Color vision and innate color preferences

Both phylogenetic history and selection have influenced the development and elaboration of sensory systems in insects. Chittka (1996) has suggested that a set of UV, blue, and green photoreceptors is ancestral to Insecta, and that some lineages have since lost or added receptors, presumably as a result of selection.

Investigations into the visual capabilities of beetles have been few (Hasselmann 1962; Lall et al. 1982; Agee et al. 1990; Lin & Wu 1992). Lampyrids (fireflies) have UV, blue, and green receptors (Lall et al. 1982), and spectral sensitivity curves obtained from ERG recordings revealed UV and green receptors in three other beetle families (Lin & Wu 1992). An earlier electroretinogram (ERG) study also found red reception in a carabid beetle (Hasselmann 1962). Behavioral studies have also suggested that beetles have the ability to recognize and distinguish colors (Dafni et al. 1990).

Calliphorid, drosophilid, and muscid flies have been shown to perceive colors (Hernández de Salomon & Spatz 1983; Fukushi 1989; Pickens 1990; Troje 1993). Foraging syrphids, calliphorids, tephritids, and anthomyiids innately prefer the color yellow (Lunau 1988; Fukushi 1989; Lunau & Maier 1995; Sutherland et al. 1999), while bombyliids often visit pink, blue, or violet flowers (Proctor et al. 1996; Johnson & Dafni 1998).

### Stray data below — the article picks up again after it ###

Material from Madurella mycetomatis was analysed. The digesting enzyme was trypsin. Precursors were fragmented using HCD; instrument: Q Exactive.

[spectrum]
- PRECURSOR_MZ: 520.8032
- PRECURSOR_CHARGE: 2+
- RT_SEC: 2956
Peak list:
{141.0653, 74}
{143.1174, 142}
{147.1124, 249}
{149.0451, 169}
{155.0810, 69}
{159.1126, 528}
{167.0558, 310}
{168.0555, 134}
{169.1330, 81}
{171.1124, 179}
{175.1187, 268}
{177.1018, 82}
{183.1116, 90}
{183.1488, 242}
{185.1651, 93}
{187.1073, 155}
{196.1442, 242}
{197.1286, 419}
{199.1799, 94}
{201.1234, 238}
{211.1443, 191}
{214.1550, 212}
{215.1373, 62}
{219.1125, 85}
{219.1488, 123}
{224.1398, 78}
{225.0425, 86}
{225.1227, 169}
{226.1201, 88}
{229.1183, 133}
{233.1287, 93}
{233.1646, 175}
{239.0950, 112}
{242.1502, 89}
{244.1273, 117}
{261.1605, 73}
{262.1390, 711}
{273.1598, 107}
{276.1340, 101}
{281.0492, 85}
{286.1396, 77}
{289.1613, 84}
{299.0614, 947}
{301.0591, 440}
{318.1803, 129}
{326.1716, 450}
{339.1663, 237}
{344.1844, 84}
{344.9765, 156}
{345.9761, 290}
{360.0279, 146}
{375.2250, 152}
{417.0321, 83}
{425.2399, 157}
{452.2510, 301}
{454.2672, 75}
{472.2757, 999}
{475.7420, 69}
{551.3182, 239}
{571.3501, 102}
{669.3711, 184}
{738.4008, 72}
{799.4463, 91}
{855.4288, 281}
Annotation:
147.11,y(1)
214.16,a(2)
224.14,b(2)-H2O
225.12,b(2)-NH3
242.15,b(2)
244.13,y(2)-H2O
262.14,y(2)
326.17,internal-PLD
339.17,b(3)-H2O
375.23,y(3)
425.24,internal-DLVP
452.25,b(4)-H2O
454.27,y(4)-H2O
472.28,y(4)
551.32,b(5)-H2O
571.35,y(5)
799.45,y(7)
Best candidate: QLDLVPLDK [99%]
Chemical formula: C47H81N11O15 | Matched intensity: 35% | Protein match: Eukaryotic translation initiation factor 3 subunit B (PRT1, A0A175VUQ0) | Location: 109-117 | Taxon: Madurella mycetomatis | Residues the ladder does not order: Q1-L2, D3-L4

The spectral range of lepidopterans varies across taxa, but in some species is among the widest reported for any animal, covering wavelengths from 300 to 700 nm (UV to red) (Silberglied 1984; Lunau & Maier 1995). Reported numbers of visual pigment types vary from three in various moth and butterfly taxa (e.g., Shimohigashi & Tominaga 1991) to five or six in swallowtail butterflies (Arikawa et al. 1987; Briscoe & Chittka 2001). Innate color preferences in the context of foraging (often for yellow, blue, and sometimes orange-red) have been found in a broad taxonomic range of lepidopterans, including nymphalids, papilionids, satyrids, pierids, and sphingids (Crane 1955; Ilse & Vaidya 1956; Swihart & Swihart 1970; Silberglied 1984; Traynier 1986; Scherer & Kolb 1987a, b; Arikawa et al. 1987; Goulson & Cory 1993; Weiss 1995, 1997; Kelber & Pfafff 1997; Kinoshita et al. 1999). Reported color preferences may differ between genera in a family, between species in a genus, or between sexes of species (Ilse 1928; Ilse & Vaidya 1956; Weiss 1997; Kinoshita et al. 1999).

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